Remote-controlled assassination sure does the job.
David Wise, a veteran expert on espionage and covert action, asked a question (Time, February 3) about the termination of Mr. Derwish that should have been on editorial pages around the nation:
“An American citizen not charged [with] or convicted of any crime was killed by a CIA Predator, targeted with the cooperation of the Pentagon [Donald Rumsfeld, CEO], and there was hardly a peep of protest in this country. Where is the outrage? . . . It seems unlikely that being zapped by the CIA is exactly the sort of due process that the Framers had in mind when they wrote the Constitution.”
But aside from the New York Times story, which was not followed up in that paper, and the brief mentions by Levendosky, Hersh, and Wise, most Americans had almost no information about this sudden, summary execution of an American citizen and the others in the car. Nor have there been any wide-scale media investigations of the CIA’s designated killers and how their hit lists are compiled. Also largely unreported is that it is not only the CIA that has official vigilantes.
In his New Yorker article “Manhunt: The Bush Administration’s New Strategy in the War Against Terrorism,” Seymour Hersh reveals another lethal Bush administration directive that involves Donald Rumsfeld’s Defense Department. How many of you have heard of a July 22 secret directive by the defense secretary, as Hersh notes, “ordering Air Force General Charles Holland, the four-star commander of Special Operations [Green Berets, Delta Force, the Navy Seals, the 75th Ranger Regiment, et al.] to develop a plan . . . to capture terrorists for interrogation, or if necessary, to kill them, not simply to arrest them in a law-enforcement exercise”?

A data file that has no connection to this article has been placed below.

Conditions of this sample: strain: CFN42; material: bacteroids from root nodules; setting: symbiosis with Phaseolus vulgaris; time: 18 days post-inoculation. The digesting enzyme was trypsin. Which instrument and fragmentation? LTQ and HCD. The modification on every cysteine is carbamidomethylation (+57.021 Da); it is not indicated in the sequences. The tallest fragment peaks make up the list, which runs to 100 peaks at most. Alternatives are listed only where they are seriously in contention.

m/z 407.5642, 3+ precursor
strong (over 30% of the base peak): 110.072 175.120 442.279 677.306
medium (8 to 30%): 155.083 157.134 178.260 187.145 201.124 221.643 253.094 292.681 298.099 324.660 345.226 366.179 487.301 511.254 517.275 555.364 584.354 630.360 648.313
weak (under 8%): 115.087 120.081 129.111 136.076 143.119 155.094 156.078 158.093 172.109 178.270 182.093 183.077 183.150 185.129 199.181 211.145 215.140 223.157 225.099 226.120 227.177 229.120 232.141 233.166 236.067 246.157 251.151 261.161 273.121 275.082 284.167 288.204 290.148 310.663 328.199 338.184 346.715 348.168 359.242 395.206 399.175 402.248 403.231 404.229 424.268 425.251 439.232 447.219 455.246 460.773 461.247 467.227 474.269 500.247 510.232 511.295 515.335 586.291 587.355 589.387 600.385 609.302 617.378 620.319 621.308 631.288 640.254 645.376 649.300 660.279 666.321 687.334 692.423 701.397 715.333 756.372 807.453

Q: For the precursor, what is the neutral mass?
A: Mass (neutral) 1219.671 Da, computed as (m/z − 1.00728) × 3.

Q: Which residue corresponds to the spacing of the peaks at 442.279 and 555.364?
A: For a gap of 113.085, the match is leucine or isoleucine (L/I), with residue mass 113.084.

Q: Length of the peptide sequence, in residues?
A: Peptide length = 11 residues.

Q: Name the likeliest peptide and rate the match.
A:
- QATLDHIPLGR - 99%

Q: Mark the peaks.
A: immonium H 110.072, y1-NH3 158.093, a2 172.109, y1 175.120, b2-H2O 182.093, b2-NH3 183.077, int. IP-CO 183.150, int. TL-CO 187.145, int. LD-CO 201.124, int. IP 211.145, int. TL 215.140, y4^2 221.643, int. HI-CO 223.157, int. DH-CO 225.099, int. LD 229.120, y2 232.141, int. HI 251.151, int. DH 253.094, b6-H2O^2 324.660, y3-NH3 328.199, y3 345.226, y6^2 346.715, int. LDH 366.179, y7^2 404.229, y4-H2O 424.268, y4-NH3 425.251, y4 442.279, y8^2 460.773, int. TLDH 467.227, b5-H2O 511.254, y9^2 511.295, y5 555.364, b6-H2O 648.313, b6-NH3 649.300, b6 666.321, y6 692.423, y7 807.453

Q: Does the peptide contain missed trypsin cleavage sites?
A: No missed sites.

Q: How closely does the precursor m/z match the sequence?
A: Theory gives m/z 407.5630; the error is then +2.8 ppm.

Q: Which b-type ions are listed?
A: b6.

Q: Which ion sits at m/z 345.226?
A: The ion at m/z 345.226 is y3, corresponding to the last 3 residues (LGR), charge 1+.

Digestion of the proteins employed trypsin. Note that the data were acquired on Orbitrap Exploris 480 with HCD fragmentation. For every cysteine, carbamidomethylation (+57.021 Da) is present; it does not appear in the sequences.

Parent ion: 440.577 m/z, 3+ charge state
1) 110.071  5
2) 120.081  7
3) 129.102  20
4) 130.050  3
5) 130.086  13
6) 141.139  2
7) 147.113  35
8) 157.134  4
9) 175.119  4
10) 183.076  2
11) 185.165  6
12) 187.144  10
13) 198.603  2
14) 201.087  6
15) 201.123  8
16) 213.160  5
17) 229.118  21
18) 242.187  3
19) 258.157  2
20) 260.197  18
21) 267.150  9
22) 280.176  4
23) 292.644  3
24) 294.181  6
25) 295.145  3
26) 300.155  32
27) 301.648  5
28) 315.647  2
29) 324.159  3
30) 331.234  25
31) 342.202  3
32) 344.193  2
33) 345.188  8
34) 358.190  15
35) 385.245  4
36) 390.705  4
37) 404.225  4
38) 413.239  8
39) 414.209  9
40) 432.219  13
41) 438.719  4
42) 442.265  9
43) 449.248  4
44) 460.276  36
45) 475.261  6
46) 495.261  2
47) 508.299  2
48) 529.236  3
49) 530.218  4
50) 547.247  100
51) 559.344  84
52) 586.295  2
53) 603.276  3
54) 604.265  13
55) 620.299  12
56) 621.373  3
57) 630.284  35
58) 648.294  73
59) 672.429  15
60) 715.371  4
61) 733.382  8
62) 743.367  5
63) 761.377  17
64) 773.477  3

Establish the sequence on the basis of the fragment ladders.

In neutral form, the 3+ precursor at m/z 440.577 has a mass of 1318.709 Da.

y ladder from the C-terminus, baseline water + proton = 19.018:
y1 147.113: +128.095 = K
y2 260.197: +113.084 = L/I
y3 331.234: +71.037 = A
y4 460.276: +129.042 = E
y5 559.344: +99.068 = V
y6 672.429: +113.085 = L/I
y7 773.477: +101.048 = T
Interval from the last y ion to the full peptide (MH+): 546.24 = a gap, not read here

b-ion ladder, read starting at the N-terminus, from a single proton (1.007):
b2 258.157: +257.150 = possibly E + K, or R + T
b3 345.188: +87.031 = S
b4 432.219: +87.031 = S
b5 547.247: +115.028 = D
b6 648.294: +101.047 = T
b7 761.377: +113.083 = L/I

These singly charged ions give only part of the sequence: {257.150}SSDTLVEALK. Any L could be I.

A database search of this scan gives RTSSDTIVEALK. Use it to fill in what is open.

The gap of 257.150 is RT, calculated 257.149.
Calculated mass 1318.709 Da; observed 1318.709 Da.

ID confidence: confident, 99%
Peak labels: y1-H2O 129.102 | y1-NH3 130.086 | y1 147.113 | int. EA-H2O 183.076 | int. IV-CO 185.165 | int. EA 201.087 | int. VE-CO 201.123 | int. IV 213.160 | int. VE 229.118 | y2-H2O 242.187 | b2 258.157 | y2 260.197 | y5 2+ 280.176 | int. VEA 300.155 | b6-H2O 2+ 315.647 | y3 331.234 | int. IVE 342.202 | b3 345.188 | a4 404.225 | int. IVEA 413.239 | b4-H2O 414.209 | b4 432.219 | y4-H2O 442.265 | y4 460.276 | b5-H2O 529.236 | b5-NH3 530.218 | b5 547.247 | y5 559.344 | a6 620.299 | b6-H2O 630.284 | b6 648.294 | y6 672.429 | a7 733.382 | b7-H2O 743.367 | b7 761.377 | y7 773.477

Hersh quotes a Pentagon consultant: “We’ve created a culture in the Special Forces—20- and 21-year-olds who need adult leadership. They’re assuming [the military has] legal authority, and they’ll do it—eagerly eliminate any target assigned to them. Eventually, the intelligence will be bad, and innocent people will be killed.”
But since the Hersh article appeared, there’s been little of depth in the media about these manhunters, except for Doyle McManus’s masterful “A U.S. License to Kill” in the January 11 Los Angeles Times (more of which next week).
There have been no full-scale investigations of the CIA’s torturing of prisoners in secret interrogation centers on our military bases.
Dana Priest was one of the reporters who broke the torture story in the December 26 Washington Post. Recently, I asked her why there’s been so little follow-up in the rest of the media. “It’s hard,” she said, “to keep a story going when there’s no outrage, as in Congress”—where there have been no calls for hearings. Moreover, as Daniel Ellsberg told Editor & Publisher (January 27), “People in newspapers are reluctant to build on or give credit to someone else’s scoop.”
The ungenerous free press—handmaidens to the Bush administration’s alternative legal system and shadow Constitution!